Recently this article ended up coming across my social media feeds – an article about dealing with negative emotions at work, which I think is a really good read. I know as a manager, figuring out how to deal with employees who are dealing with something negative – outside or inside of work is one that is a tricky thing for me. Potentially more when it’s outside, because then it’s out of my control other than as a support mechanism. So the article, I really appreciated for that reason.
Tomorrow I am interviewing people for our most recent coop position. When talking about the whole process of interviewing with some friends led to a discussion of ‘worst interview stories’ (as the interviewee).
Today in 1977 the U.S. Polo Association’s ban on left-handed play went into effect.
You’re probably asking yourself why this is. (Or maybe not) Granted, seems a little weird at first glance. Was the Polo Association suddenly really down on left-handed people? Was there a mass uprising of lefties screaming that they have the right to play polo?
The simple answer to these questions is: safety. Not having ever played polo before I didn’t realize that if you play left handed you exponentially increase the risk of injury to both your opponent and the animal you are riding. So, then the ban makes sense. To this day polo remains the only sport in which it is against the rules to play left handed.
Hey y’all, I’m finally joining this fray that is Social Nerdism. First, allow me to introduce myself:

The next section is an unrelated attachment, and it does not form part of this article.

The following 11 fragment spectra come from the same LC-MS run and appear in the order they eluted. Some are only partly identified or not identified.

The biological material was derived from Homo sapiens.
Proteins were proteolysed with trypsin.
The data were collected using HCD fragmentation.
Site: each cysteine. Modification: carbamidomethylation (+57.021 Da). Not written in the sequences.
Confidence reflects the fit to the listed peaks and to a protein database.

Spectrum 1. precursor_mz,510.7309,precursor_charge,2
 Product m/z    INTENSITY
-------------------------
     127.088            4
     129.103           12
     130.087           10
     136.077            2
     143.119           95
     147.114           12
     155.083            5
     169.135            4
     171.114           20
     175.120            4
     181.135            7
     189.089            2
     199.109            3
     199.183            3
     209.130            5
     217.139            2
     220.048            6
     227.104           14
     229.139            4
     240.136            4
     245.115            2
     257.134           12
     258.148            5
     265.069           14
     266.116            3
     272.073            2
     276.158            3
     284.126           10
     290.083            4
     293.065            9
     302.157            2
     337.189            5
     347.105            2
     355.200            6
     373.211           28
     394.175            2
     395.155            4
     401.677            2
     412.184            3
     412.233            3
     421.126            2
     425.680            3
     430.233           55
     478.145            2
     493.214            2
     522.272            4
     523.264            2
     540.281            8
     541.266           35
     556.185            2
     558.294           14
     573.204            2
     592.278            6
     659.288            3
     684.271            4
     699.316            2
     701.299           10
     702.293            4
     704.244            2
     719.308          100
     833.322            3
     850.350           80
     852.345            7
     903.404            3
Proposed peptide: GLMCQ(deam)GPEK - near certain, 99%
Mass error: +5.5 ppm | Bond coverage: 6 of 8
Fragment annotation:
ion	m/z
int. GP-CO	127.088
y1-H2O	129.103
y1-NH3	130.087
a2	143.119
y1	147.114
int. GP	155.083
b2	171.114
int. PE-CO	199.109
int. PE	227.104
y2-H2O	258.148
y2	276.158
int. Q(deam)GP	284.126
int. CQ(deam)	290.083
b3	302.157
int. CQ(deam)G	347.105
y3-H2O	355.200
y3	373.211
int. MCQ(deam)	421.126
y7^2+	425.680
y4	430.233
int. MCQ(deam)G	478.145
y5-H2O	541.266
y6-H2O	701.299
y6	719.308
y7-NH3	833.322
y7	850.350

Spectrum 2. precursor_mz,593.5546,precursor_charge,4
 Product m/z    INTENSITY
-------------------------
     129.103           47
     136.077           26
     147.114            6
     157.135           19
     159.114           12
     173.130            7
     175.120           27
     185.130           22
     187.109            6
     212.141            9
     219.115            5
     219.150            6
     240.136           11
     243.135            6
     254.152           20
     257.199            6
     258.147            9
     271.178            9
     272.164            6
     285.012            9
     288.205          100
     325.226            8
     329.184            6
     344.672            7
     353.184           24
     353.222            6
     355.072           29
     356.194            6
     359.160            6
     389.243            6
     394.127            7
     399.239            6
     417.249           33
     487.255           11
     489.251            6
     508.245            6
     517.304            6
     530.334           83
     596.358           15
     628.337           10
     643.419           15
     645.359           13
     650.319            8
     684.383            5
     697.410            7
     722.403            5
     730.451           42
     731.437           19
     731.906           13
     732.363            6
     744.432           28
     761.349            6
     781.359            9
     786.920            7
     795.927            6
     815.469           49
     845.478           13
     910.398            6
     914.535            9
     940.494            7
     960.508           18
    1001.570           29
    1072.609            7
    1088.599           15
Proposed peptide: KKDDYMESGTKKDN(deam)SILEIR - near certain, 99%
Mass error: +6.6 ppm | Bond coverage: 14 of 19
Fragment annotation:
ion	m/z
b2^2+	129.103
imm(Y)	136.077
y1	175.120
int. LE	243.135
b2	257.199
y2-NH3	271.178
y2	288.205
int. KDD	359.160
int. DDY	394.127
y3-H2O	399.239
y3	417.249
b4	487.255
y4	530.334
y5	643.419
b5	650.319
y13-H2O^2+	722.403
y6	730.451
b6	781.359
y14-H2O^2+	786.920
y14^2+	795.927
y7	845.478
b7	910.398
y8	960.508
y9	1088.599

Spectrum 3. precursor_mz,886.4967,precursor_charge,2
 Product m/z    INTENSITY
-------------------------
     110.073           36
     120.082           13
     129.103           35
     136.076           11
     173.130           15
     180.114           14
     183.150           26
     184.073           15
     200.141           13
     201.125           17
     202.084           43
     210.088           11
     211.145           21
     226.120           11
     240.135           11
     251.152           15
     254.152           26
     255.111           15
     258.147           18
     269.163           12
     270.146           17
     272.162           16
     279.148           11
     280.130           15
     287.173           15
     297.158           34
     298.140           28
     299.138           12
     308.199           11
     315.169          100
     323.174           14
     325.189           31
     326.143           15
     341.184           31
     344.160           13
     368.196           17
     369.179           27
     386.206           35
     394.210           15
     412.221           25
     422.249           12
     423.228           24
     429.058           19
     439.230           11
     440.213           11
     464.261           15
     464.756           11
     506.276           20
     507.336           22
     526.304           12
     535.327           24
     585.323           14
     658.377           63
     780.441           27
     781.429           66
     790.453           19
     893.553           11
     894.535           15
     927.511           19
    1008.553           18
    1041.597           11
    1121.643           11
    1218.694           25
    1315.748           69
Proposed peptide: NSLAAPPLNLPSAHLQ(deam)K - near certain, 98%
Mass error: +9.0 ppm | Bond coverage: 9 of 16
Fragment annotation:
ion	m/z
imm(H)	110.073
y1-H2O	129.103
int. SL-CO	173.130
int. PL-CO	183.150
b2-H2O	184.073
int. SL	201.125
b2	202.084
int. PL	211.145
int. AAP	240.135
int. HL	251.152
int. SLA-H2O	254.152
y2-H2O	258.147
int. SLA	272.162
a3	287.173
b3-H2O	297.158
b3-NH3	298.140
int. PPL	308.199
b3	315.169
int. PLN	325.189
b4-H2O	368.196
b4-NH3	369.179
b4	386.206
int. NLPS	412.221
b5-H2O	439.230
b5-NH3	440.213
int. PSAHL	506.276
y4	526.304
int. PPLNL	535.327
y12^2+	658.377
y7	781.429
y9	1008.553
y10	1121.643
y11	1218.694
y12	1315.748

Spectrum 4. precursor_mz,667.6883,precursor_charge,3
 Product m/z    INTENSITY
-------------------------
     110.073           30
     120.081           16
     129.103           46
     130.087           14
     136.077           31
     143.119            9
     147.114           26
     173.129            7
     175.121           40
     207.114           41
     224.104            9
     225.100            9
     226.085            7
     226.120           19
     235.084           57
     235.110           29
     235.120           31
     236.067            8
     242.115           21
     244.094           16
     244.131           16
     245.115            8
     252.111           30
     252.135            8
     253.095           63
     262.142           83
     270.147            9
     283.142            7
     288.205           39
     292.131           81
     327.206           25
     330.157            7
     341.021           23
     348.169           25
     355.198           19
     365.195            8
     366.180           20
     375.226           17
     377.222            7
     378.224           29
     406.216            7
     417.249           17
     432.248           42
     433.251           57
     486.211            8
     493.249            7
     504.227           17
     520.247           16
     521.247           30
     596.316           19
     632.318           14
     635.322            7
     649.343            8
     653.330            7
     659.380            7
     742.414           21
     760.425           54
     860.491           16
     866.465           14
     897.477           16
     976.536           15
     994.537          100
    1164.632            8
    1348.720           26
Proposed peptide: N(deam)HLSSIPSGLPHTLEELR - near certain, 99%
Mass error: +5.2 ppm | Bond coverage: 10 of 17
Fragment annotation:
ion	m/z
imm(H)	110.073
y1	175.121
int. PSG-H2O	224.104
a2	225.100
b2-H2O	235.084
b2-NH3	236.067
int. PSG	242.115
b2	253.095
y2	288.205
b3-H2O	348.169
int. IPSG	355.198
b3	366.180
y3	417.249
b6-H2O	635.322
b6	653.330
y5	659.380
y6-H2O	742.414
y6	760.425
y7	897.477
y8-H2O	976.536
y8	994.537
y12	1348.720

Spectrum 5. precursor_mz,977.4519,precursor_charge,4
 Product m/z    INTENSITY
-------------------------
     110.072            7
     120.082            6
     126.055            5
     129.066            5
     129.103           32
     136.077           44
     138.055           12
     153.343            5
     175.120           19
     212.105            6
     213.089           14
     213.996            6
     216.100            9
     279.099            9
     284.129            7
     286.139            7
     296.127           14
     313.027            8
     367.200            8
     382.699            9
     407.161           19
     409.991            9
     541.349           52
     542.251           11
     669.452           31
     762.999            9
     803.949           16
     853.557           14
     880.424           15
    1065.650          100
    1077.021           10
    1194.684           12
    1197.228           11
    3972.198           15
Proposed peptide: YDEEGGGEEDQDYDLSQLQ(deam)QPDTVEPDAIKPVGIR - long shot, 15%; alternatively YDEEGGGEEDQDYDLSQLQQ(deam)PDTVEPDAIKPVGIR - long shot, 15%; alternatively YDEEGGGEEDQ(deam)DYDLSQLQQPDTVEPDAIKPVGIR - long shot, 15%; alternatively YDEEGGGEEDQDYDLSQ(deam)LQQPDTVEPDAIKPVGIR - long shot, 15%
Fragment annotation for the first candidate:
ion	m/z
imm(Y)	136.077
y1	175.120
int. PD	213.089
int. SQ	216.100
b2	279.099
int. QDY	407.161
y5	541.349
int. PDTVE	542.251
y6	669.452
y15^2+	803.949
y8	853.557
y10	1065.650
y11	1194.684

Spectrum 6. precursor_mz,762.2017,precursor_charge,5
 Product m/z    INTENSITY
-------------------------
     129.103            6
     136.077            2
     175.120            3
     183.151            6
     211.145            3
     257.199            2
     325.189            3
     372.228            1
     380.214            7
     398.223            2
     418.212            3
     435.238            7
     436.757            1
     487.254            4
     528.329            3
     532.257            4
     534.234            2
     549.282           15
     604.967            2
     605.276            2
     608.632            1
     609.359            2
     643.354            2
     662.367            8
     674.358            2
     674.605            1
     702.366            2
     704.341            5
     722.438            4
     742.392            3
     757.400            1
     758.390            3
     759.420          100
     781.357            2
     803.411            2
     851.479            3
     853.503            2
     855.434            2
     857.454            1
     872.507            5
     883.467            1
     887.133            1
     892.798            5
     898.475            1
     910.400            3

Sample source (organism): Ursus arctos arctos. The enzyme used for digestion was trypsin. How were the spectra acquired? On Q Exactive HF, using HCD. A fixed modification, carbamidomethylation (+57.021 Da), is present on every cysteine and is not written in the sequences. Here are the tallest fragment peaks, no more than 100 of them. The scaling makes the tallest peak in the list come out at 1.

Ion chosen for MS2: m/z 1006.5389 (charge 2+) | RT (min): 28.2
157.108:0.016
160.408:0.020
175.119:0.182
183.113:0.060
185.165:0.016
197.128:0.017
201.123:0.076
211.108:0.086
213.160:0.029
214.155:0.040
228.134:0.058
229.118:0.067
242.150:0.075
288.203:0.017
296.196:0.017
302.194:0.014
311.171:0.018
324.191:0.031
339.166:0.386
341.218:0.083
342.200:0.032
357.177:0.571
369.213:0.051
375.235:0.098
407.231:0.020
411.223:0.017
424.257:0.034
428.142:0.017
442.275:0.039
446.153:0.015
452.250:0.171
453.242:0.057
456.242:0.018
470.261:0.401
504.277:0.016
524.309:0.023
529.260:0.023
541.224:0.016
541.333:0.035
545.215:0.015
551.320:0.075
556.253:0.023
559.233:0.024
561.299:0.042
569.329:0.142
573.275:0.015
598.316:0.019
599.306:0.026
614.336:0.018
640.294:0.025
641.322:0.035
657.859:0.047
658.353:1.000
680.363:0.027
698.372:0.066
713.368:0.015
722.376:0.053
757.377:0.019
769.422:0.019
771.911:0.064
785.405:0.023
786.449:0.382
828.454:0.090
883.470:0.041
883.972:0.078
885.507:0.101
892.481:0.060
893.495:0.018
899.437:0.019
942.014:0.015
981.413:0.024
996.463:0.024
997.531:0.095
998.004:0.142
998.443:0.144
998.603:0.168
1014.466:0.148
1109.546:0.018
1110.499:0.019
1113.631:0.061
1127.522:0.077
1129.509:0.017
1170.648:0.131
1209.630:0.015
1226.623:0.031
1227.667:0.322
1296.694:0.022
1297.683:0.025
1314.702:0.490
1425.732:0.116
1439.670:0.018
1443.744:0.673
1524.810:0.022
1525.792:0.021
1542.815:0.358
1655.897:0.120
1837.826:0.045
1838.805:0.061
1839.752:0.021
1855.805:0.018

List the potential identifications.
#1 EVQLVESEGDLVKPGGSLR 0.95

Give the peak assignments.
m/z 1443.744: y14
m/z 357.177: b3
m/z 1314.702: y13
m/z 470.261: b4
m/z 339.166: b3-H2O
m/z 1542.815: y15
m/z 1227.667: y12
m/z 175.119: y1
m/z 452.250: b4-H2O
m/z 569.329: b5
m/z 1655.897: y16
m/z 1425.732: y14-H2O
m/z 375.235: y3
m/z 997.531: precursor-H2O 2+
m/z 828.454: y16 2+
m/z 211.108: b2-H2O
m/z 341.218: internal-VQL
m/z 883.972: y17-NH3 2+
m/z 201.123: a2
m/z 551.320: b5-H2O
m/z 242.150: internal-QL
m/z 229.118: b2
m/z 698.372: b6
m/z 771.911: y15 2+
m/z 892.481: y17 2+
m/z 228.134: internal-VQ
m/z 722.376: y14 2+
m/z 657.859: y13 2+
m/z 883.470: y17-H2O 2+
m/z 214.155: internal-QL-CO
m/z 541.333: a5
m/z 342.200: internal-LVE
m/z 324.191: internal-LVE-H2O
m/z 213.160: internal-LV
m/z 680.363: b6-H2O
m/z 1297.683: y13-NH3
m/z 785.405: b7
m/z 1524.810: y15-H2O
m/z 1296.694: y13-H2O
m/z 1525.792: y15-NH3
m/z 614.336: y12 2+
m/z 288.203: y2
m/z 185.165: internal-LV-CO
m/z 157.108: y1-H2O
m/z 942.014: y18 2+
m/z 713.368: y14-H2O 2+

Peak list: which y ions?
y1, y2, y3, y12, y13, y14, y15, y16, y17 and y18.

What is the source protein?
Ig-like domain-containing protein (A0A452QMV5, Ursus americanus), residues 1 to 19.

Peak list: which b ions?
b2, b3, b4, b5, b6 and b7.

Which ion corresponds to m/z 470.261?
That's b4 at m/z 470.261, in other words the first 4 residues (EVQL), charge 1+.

My name is Kris and I live in the New Orleans area. I’m a freelance writer by trade and I have two regular columns over at Zenith City Weekly in Duluth, MN. (Although we publish every 3 weeks).
I’m also a book reviewer and will be doing some of that over here as well.
I’m also going to be starting a regular thing here called “Today in Weird History” where I note and discuss well, weird things that happened in history on this date.
If you know of an event you would like me to feature, my suggestions box is always open. Feel free to email me at: email@example.com
I have a tattoo of a teacup on my arm. This tends to confuse people (unless they’ve seen how much tea I drink). There is HTML code on this teacup – deprecated, incomplete code on an already broken teacup. This probably adds to the confusion, though no one has called me on the incomplete nature (no one code reviews appendages I guess!).
Telecommuting/working remotely is one of those old yet new things. I’ve worked remotely for years doing freelancing, and on top of that I’ve been working with remote staff – both managing & just working with – for over 5 years now (I’m lucky enough that I have an employer that chooses people over location).
It’s something of a tradition to play board games and drink on Black Friday. It started when several of our numbers worked retail, and while none of us are stuck there anymore, it’s still something fun to do.